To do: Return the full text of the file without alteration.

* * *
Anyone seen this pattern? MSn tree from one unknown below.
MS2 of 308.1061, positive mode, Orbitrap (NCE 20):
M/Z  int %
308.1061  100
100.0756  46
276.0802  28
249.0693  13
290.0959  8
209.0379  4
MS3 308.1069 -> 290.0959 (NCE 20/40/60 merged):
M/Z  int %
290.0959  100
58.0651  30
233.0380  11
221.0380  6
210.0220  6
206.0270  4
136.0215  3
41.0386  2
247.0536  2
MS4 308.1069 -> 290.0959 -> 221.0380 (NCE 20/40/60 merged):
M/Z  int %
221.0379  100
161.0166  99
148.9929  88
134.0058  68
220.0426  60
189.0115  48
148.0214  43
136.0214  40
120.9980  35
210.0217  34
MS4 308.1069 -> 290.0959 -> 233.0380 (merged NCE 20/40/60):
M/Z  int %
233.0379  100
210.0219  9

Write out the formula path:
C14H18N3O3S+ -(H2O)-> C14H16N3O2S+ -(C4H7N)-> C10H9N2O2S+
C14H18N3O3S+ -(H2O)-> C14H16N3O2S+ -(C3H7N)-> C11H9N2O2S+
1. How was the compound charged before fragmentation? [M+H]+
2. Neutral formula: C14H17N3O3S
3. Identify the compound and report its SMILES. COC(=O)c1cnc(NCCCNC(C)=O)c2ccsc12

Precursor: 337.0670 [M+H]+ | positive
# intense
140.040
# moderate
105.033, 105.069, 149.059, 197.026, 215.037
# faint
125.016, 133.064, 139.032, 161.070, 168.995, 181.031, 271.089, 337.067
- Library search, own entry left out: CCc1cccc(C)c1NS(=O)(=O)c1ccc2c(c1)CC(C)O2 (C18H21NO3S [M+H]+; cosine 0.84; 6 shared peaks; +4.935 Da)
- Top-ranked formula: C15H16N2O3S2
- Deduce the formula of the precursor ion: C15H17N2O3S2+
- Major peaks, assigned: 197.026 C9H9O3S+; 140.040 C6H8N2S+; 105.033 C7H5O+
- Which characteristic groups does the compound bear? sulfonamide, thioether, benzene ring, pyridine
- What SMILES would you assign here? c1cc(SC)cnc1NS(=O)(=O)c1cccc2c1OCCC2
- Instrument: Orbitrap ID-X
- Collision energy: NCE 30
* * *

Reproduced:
Anyone seen this pattern? MSn tree from one unknown below.
MS2 of 308.1061, positive mode, Orbitrap (NCE 20):
M/Z  int %
308.1061  100
100.0756  46
276.0802  28
249.0693  13
290.0959  8
209.0379  4
MS3 308.1069 -> 290.0959 (NCE 20/40/60 merged):
M/Z  int %
290.0959  100
58.0651  30
233.0380  11
221.0380  6
210.0220  6
206.0270  4
136.0215  3
41.0386  2
247.0536  2
MS4 308.1069 -> 290.0959 -> 221.0380 (NCE 20/40/60 merged):
M/Z  int %
221.0379  100
161.0166  99
148.9929  88
134.0058  68
220.0426  60
189.0115  48
148.0214  43
136.0214  40
120.9980  35
210.0217  34
MS4 308.1069 -> 290.0959 -> 233.0380 (merged NCE 20/40/60):
M/Z  int %
233.0379  100
210.0219  9

Write out the formula path:
C14H18N3O3S+ -(H2O)-> C14H16N3O2S+ -(C4H7N)-> C10H9N2O2S+
C14H18N3O3S+ -(H2O)-> C14H16N3O2S+ -(C3H7N)-> C11H9N2O2S+
1. How was the compound charged before fragmentation? [M+H]+
2. Neutral formula: C14H17N3O3S
3. Identify the compound and report its SMILES. COC(=O)c1cnc(NCCCNC(C)=O)c2ccsc12

Precursor: 337.0670 [M+H]+ | positive
# intense
140.040
# moderate
105.033, 105.069, 149.059, 197.026, 215.037
# faint
125.016, 133.064, 139.032, 161.070, 168.995, 181.031, 271.089, 337.067
- Library search, own entry left out: CCc1cccc(C)c1NS(=O)(=O)c1ccc2c(c1)CC(C)O2 (C18H21NO3S [M+H]+; cosine 0.84; 6 shared peaks; +4.935 Da)
- Top-ranked formula: C15H16N2O3S2
- Deduce the formula of the precursor ion: C15H17N2O3S2+
- Major peaks, assigned: 197.026 C9H9O3S+; 140.040 C6H8N2S+; 105.033 C7H5O+
- Which characteristic groups does the compound bear? sulfonamide, thioether, benzene ring, pyridine
- What SMILES would you assign here? c1cc(SC)cnc1NS(=O)(=O)c1cccc2c1OCCC2
- Instrument: Orbitrap ID-X
- Collision energy: NCE 30